I wish to quickly raise three issues. The old prison in Cork has been closed and a brand new one built. It was a very good project and well delivered. What is the plan for the old prison? Are plans already in place there?

I also raise the matter of healthcare costs in prisons. I understand that quite a number of people in prison have hepatitis C. I understand that there is a healthcare programme over 12 weeks that can leave prisoners completely clear of hepatitis C if they stick to it. I understand the programme has now been introduced in Cork. The product involved is also manufactured in Cork. Are we doing enough for the healthcare of prisoners? Some people are in prison for six months, 12 months or three years. A 12-week programme of constant treatment can resolve an issue for them forever.

I will also touch on a matter relating to compensation and legal costs for claims. The figures for 2018 and 2019 are set out in the report. There were 94 claims by prison staff. I am not sure when those claims were made. Were they actually made in 2019 or were they finalised in that year? There were 26 claims for criminal injuries compensation, and 175 claims arising out of injuries and other actions involving prisoners. There were 40 claims from members of the public. We are only given the number of claims per year in this report because it deals with the financial aspect. Will our guests give us an idea of what numbers, on average, we are having in claims per annum from prison officers, prisoners and members of the public? Over the next few years, are we going to have an increase in the level of compensation in this area? Our guests might give us some details on that.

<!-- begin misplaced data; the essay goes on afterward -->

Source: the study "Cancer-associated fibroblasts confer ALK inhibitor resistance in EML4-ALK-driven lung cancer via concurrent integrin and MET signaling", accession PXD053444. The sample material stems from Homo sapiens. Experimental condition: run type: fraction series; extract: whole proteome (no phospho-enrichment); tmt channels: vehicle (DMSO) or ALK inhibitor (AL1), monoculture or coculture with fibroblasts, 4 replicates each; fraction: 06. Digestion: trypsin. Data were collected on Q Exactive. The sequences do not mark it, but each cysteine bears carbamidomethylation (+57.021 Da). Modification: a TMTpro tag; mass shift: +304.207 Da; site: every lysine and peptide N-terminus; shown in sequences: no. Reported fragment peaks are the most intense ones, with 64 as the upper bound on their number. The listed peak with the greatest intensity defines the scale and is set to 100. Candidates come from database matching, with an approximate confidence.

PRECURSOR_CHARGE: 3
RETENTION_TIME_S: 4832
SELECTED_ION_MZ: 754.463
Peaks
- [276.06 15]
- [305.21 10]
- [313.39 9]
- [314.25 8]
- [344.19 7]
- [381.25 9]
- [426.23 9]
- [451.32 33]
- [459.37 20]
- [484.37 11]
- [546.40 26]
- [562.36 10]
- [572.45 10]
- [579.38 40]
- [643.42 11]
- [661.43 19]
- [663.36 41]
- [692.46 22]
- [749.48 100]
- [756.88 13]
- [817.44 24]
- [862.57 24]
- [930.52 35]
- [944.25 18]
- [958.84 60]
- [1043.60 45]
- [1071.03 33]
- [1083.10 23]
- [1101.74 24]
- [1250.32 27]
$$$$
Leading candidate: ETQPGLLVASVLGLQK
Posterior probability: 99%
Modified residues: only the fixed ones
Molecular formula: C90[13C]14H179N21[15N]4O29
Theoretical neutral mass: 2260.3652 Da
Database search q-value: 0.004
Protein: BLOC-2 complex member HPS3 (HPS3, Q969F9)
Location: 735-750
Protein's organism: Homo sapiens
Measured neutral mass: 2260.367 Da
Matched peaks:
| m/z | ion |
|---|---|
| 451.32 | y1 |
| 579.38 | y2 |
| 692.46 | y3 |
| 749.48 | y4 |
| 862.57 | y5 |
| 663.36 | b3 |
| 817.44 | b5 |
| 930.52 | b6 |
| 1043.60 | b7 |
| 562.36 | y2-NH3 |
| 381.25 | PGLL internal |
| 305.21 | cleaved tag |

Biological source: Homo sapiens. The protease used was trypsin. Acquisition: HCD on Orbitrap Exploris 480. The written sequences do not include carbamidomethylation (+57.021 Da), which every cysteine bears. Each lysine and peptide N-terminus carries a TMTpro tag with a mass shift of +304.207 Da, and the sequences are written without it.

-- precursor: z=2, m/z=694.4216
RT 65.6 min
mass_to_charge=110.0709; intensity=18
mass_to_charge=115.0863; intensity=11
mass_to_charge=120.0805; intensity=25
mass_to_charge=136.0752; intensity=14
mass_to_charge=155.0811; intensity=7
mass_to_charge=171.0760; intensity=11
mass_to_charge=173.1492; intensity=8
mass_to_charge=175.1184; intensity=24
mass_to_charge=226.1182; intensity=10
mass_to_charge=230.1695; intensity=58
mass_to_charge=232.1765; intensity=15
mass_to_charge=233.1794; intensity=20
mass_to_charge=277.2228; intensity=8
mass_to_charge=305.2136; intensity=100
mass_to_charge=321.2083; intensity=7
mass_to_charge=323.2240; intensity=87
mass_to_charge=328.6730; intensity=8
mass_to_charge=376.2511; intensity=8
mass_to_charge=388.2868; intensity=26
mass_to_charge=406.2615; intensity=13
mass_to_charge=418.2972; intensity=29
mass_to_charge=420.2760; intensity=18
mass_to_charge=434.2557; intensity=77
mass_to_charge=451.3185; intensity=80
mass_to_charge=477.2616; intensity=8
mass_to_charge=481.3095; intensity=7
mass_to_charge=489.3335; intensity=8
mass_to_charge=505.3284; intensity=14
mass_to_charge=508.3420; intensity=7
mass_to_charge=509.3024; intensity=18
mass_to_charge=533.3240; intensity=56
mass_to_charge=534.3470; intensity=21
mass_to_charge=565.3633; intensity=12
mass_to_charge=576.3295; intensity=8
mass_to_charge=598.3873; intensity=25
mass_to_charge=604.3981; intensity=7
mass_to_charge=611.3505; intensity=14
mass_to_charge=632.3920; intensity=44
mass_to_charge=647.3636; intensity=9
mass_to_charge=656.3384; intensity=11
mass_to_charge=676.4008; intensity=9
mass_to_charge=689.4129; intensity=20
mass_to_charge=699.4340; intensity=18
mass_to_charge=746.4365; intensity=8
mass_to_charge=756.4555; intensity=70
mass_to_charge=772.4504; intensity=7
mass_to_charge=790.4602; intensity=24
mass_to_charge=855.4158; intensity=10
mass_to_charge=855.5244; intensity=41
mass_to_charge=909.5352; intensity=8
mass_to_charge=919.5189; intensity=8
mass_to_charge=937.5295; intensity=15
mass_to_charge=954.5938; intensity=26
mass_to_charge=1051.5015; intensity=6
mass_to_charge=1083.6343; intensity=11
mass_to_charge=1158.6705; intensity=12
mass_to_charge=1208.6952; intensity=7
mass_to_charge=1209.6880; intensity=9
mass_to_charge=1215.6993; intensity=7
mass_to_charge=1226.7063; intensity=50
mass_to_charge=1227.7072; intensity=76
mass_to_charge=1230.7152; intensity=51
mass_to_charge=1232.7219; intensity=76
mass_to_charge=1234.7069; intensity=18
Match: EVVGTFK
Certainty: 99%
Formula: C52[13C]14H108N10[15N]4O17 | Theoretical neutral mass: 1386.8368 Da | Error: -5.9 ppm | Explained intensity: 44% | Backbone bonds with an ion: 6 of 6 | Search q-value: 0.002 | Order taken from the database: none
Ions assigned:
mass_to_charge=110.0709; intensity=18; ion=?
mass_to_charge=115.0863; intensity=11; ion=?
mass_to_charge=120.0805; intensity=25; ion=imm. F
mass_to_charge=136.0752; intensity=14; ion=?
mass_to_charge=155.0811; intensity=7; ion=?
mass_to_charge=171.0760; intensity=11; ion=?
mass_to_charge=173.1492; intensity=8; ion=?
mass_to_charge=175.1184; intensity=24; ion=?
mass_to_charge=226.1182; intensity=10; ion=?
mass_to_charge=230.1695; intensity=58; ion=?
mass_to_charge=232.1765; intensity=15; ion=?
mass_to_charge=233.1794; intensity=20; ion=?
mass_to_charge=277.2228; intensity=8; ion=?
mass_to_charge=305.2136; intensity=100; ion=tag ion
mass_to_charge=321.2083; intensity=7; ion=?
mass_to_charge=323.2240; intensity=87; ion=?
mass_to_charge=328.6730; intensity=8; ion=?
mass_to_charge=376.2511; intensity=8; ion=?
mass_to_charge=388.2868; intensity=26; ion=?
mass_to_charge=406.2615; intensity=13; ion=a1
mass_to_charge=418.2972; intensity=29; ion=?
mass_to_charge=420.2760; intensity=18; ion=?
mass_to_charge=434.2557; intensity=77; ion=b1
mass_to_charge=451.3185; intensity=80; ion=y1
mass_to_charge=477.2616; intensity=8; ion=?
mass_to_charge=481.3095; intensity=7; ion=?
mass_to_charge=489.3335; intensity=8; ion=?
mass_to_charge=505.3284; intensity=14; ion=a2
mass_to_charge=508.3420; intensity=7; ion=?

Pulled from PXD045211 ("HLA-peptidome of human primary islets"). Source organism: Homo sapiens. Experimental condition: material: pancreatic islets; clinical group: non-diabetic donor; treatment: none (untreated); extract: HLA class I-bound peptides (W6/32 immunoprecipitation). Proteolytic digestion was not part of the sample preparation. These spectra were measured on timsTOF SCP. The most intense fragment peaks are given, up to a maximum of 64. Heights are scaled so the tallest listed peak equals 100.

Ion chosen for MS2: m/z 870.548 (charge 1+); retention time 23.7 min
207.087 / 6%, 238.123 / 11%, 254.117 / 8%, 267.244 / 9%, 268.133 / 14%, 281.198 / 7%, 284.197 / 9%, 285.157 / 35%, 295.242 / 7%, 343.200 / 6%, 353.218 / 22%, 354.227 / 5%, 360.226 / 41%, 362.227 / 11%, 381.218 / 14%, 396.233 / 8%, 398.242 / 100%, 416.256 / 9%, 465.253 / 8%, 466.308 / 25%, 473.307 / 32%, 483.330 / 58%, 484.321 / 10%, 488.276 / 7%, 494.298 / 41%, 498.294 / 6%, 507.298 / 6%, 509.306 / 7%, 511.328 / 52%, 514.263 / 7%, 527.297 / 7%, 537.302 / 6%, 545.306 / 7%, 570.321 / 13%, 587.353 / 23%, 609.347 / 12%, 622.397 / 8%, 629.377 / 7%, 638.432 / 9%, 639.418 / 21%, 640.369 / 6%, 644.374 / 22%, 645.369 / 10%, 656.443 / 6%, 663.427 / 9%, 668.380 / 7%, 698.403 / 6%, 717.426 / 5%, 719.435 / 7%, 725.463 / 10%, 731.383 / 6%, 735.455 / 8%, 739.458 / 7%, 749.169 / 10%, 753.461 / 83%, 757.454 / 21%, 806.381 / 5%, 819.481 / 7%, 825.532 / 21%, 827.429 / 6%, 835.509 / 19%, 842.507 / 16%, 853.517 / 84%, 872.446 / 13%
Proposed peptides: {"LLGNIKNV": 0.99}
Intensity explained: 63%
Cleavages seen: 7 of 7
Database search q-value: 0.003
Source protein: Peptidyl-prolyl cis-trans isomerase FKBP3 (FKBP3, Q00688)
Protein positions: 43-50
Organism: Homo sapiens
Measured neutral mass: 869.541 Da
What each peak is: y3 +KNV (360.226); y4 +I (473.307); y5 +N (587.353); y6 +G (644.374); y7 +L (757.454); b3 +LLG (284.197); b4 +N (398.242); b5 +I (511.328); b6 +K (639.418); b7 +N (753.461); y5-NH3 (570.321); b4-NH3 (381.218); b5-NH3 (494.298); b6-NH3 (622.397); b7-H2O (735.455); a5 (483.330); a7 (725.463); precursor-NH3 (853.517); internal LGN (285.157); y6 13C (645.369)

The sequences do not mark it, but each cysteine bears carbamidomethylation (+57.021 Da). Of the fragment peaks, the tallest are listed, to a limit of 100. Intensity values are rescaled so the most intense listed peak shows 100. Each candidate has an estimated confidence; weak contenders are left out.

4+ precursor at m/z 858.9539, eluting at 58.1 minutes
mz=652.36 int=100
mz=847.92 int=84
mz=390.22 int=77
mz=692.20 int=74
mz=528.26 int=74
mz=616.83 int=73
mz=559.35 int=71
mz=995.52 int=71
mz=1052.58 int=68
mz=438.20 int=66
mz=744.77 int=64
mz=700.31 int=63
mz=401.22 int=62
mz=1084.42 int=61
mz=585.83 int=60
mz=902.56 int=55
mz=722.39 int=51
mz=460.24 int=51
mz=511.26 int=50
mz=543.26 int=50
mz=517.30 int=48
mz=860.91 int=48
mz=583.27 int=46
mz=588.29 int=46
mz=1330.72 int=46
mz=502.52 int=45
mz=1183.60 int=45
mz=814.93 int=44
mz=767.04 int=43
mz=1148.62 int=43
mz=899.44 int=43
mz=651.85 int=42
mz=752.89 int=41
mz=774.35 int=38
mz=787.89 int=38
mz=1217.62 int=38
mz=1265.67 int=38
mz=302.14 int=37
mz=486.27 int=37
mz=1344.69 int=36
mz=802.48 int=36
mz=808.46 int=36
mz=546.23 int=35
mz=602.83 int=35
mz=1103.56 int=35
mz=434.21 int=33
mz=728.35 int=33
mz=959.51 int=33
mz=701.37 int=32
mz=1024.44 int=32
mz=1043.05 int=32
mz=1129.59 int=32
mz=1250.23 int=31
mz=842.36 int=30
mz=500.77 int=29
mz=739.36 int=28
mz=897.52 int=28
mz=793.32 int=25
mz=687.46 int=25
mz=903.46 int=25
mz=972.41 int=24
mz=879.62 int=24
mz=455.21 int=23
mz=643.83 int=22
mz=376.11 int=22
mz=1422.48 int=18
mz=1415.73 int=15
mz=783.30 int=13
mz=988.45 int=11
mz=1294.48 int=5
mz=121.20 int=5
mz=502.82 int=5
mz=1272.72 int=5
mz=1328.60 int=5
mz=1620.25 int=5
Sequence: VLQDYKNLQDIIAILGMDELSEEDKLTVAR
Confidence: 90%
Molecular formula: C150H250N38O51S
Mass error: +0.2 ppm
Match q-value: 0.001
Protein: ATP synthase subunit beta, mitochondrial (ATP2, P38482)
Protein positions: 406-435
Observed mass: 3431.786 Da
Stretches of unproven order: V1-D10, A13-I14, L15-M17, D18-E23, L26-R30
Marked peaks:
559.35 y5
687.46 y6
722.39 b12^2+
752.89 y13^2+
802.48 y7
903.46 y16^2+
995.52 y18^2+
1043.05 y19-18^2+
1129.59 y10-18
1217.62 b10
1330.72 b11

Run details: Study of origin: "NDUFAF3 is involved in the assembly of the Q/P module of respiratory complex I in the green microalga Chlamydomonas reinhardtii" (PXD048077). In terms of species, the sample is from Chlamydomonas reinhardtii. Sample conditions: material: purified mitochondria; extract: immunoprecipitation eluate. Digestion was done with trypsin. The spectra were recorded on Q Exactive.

Ms Caron McCaffrey

If it is okay with the Deputy, I will take that last item first. As the Deputy has pointed out, there are different types of legal cases that can give rise to compensation within the Prison Service. Those figures relate to claims that were settled in the particular year, so the 2019 figures relate to claims that were settled in that year. I do not have figures for the claims that have been made, but we will certainly send them to the committee before the end of the day.

I should say that we have quite a good engagement with the State Claims Agency, which is responsible for managing slips, trips and falls in personal injury claims. It is also responsible for managing claims relating to slopping out. We are doing extensive work with the agency to identify the reasons behind those claims and understand why issues are arising, and then to take the appropriate action to ensure they do not occur again. I mentioned in my opening statement that we have had some historical claims relating to tuberculosis. There were 99 claims relating to an outbreak in Cloverhill and 44 relating to an outbreak in Shelton Abbey. As a result of that, we have done extensive work on infection control so that we are now in a position to keep our prisons effectively free of Covid-19. We learn from claims and analyse their causes. We have a dedicated health and safety team at a headquarters level and are always seeking to understand the reason a claim occurred and trying to ensure that we can drive down the level of claims that are made.